The point is, when we feel loved and respected, mutually, in our relationships, we are willing to do so much more to serve! I absolutely do not feel that I’m taken for granted in our home, and I hope and pray he doesn’t feel taken for granted either!
Ready to be his “devoted lady in waiting?” Check out these tips:
Today’s Scriptures I read a lot of marriage and relationship help books by some great Christian authors. The majority of my marriage advice and counsel, however, should come from God’s Word. Here are just two examples.
Genesis 2:18 (KJV) “And the LORD God said, [It is] not good that the man should be alone; I will make him an help meet for him.”
1 Peter 3:1-7 (ESV) “Likewise, wives, be subject to your own husbands, so that even if some do not obey the word, they may be won without a word by the conduct of their wives, when they see our respectful and pure conduct. Do not let your adorning be external–the braiding of hair and the putting on of gold jewelry, or the clothing you wear–but let your adorning be the hidden person of the heart with the imperishable beauty of a gentle and quiet spirit, which in God’s sight is very precious. For this is how the holy women who hoped in God used to adorn themselves, by submitting to their own husbands, as Sarah obeyed Abraham, calling him lord. And you are her children, if you do good and do not fear anything that is frightening. Likewise, husbands, live with your wives in an understanding way, showing honor to the woman as the weaker vessel, since they are heirs with you of the grace of life, so that your prayers may not be hindered.”
Today’s Recipe I certainly want to share a hubby-favorite today! He loves these mini-meatloaves and cheddar mashed potatoes that I make from time to time. There’s plenty of perks for everyone with these classic meatloaf mini-versions. I’ve been sharing a lot of frugal food recently on the blog, and this is another thrifty budget dinner. Making meatloaf or meat patties with a small amount of meat and the “filler” such as bread crumbs or oats stretches the meat a lot further. Another great trick to stretching meat is to add diced or chopped mushrooms. The earthiness is a great flavor bonus and the texture works well with ground meat. Other recipe bonuses: portion control, faster cooking time, and clean-up is a breeze with these silicone muffin tins from Amazon. They also meet my personal food allergy requirements. I can top some of the mini-loaves with ketchup or barbecue sauce for my husband and daughter, while omitting this traditional meatloaf ingredient from my own servings. Everybody wins!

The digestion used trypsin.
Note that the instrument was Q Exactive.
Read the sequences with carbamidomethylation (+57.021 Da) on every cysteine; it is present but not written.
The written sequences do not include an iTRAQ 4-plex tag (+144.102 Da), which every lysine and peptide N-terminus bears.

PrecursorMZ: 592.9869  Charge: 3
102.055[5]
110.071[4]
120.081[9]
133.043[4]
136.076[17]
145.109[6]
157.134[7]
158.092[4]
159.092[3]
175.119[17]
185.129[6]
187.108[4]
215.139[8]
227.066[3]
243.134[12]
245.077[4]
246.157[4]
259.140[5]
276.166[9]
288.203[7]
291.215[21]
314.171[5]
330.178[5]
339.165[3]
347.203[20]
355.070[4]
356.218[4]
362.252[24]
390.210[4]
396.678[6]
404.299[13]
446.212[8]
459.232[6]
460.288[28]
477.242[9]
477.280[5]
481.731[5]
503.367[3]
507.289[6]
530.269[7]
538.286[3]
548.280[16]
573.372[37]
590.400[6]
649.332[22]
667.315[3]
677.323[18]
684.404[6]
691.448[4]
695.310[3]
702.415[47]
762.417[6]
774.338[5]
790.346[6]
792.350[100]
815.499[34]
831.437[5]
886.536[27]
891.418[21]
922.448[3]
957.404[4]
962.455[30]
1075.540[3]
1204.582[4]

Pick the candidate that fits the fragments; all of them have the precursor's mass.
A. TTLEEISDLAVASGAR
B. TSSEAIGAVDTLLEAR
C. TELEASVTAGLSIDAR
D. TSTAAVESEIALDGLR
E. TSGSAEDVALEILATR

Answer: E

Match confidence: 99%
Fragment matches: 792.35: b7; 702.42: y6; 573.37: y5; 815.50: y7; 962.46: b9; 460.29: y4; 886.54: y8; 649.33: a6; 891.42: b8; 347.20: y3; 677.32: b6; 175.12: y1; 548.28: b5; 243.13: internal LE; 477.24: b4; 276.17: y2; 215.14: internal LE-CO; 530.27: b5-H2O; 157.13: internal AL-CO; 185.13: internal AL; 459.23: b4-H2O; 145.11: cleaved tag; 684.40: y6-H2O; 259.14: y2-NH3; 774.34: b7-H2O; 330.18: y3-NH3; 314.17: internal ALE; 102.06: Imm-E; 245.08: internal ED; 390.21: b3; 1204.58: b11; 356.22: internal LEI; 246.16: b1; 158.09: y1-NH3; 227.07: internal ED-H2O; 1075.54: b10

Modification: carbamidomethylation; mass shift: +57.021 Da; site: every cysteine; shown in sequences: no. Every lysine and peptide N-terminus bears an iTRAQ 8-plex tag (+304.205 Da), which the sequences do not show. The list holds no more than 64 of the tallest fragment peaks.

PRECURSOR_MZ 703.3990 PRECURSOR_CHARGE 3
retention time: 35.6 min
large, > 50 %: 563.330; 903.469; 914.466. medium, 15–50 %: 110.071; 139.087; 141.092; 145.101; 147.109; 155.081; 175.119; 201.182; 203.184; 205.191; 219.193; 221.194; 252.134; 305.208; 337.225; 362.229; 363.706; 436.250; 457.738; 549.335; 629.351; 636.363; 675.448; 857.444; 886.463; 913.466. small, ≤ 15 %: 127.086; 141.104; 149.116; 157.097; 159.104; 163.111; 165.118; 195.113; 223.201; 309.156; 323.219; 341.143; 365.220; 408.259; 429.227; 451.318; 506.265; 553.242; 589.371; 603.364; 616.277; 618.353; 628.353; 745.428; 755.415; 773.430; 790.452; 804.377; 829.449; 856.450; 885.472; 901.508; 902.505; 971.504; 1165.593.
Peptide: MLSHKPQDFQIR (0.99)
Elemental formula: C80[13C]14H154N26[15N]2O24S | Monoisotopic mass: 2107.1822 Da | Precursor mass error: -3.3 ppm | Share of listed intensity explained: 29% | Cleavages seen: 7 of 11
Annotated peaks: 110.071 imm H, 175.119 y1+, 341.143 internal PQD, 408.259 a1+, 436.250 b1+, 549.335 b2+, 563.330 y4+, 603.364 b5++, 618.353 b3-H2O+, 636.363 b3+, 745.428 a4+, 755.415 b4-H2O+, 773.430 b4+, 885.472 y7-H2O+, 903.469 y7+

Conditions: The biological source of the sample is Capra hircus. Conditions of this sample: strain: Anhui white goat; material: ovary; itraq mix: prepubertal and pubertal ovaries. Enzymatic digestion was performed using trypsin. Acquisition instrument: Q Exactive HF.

Mini-Meatloaves with Cheddar Mashed Potatoes (makes 12 mini-meatloaf muffins, or 6 servings)
- 1 lb lean ground beef
- 4 oz mushrooms, chopped
- 1 medium onion, chopped
- 1/2 cup oats (any variety)
- 1/4 cup grated parmesan
- 1 TBS grill seasoning
- 1 tsp Worcestershire sauce
- 1 egg
- 1/4 cup ketchup or barbecue sauce
- 1 1/2 lb baby gold potatoes, halved (no need to peel!)
- 3/4 cup milk
- 1 cup shredded cheddar cheese
Heat oven to 425 degrees and spray a regular 12-cup muffin pan with nonstick cooking spray. In large bowl combine ground beef and next 7 ingredients. Divide evenly between the 12 muffin cups. I don’t worry too much about packing them until all of the mixture has been evenly distributed. Once the cups are full, press down gently with your fingers or the back of a spoon to make the muffins compact. Top with ketchup or barbecue sauce as desired. Bake at 425 for 25 minutes.
While the meat is baking, place halved potatoes in a medium pot. Add water to cover and about a teaspoon of salt. Bring to a boil. Once boiling, reduce heat to medium and continue to cook 15-20 more minutes, or until potatoes are fork tender. Once potatoes are cooked, drain off water. Add milk and cheese and “smash” with a hand potato masher, like this OXO Good Grips Stainless Steel Potato Masher available from Amazon, leaving a chunkier texture to the potatoes.
We like to serve this dish with a side of fresh vegetables and freshly cracked pepper.